Grammar checking software, language change, and precursors to the future

Almost 20 years ago I wrote my master’s thesis on ‘Grammar Checking Software as a Tool of Language Change’ or some such title. I’ve since lost track of the paper, it was, in that day, on paper.

I was studing at Georgetown University, and my work focused on language and power, from a sociolinguistic and cultural perspective. I had been using assorted early 90s log files I had collected, from IRC and a forum used at UCSC when I was an undergrad, and assessing markers of power in language in the online environment, watching the evolution of language change, and seeing the ways in which one positioned oneself, via language. One of the areas that particularly interested me, which I delved further into, is how non-native speakers of English marked authority online in an anonymous environment and using a language that was rapidly evolving, often different, in each community.

This work led to me to the early grammar and spelling checkers, and my often curiousity as to why they were so not grammatical. I decided to analyse the grammaticality of the current crop of tools against Fowler’s Modern English Usage. For those non-grammar nerds, Fowler’s is an early 20th century grammar text which is/was the go-to for proper English. As a comparator it had its issues, but those I worked around and wrote about. As I worked through analyzing different software programs, I eventually opted to use on Microsoft Word, due to the enormity of my task.

The outcome of this was that even at its most stringent, the grammar checker was no where near Fowler’s. And at its more casual levels — at the time it had three — the English it was recommending was so odd and so lax that the usage of the tool, in my estimation, would ‘teach’ a user a very different English than one would learn at school.

There was no way this was not purposeful, which led me to many questions, most of which remained unanswered, as MS did not wish to speak to me about them.  At the most basic, I was curious who wrote the program because I felt that no linguist would have built a grammatically incorrect system.  This led me to the hypothesis that the linguists built the systems and the marketers freaked out at all the wavy green and red lines and insisted it have fewer. I would love to have heard more of the inside of this, and if you happened to work on this, I’d love to hear from you.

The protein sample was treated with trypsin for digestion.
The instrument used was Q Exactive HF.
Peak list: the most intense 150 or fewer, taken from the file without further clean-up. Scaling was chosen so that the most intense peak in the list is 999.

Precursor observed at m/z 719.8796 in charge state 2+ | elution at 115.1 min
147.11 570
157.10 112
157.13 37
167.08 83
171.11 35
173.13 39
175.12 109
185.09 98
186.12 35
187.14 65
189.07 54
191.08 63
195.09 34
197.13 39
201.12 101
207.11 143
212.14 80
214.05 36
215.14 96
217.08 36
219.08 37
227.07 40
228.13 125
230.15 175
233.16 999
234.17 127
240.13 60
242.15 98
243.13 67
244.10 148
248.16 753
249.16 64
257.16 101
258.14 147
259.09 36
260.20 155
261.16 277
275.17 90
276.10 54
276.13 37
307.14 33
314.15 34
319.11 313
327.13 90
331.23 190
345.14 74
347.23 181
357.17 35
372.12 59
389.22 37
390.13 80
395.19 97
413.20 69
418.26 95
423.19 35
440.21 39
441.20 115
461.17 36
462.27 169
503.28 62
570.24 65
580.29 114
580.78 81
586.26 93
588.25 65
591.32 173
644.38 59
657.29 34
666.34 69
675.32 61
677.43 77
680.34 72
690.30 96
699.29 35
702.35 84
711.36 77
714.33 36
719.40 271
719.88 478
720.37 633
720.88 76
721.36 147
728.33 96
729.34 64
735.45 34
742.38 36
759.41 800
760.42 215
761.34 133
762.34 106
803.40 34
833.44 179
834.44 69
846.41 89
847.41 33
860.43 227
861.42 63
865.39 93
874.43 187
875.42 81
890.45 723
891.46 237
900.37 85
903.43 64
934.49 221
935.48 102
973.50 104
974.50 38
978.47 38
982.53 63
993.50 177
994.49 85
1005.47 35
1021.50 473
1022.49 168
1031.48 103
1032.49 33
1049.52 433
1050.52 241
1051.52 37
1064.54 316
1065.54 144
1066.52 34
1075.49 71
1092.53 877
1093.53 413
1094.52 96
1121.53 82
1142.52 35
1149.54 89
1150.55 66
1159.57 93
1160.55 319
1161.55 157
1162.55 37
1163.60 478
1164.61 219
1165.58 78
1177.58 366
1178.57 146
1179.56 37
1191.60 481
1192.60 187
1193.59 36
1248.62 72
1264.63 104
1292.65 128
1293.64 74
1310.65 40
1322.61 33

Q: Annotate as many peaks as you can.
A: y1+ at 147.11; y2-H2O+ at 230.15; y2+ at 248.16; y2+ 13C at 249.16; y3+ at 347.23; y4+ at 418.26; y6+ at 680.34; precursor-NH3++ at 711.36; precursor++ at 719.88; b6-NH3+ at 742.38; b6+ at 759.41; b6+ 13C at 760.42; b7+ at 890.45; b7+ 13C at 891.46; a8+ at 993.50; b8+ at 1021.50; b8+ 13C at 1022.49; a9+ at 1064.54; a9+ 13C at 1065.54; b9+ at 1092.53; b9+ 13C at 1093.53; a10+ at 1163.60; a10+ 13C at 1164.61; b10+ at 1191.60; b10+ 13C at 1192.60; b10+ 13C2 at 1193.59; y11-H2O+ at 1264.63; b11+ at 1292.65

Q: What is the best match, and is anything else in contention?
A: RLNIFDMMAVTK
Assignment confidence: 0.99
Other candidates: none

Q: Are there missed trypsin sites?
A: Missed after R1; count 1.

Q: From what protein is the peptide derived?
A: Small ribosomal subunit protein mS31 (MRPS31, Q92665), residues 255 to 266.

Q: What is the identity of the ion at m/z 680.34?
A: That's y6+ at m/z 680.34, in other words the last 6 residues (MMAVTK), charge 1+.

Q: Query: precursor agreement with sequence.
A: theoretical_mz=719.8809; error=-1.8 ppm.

This has really interesting ramifications for both Americans and non-native English speakers. In general, and in different ways, each can use a boost in grammar, and if you have an authoritative tool telling you that no, you cannot use ‘which’ refering to a cat, it must be ‘that’ then this is a possible shift.  It refuses the use of the passive voice, and other constructs it deemed overly complex. One cannot use a run on sentence nor a fragment.  It flattened, significantly, the ability to be creative in language.

We could say that one could turn this off, or that it could be ignored, but in the course of doing the research, I did eventually become bothered by all the wavy lines and want to change words to adhere to what I called Microsoft English.  Because it was, in fact, a significantly different and evolved English.  One that was being rapidly disseminated by what was becoming the most widely used word processor.

Whether or not Microsoft was attempting to create a new English, or was aware of the possible cultural ramifications, and power structures, that they were creating and/or re-inforcing, changes were happening.

And this was in one language. Years later I went back and re-ran some of my assessments in French, out of curiousity for the formality/informality and what it would recommend, and even in a language which has an Academie to control the language, there were shifts away from the rulings. So perhaps in most languages we see changes due to the judgments of software, and then these likely flow into society, because we do learn from software.

I doubt most people have considered this, that the language promoted by their grammar checking software is ‘wrong’ or at the very least, not a standard, until they created a standard.  I am not writing this, nor did I at the time, to be a stickler for Fowler’s or old grammar rules, but to surface the awareness that changes in the systems’ use of language flow outward into spoken language, and that they often have significant ramifications in how we can think about things. If your software systematically attempts to remove the use of animate pronouns for animals, plants and objects, it becomes of judgment of the humanity of any thing other than a human.   These are the things invisible to most people, yet significant in the ways in which we exist in our worlds.

In the same vein, I still look at the ways in which software is an output into our language, not just how language changes within power and control structures, but also the adoption of words, and the modification of our grammar, to make it easier to interact with the machines. More on this last bit later.

 

 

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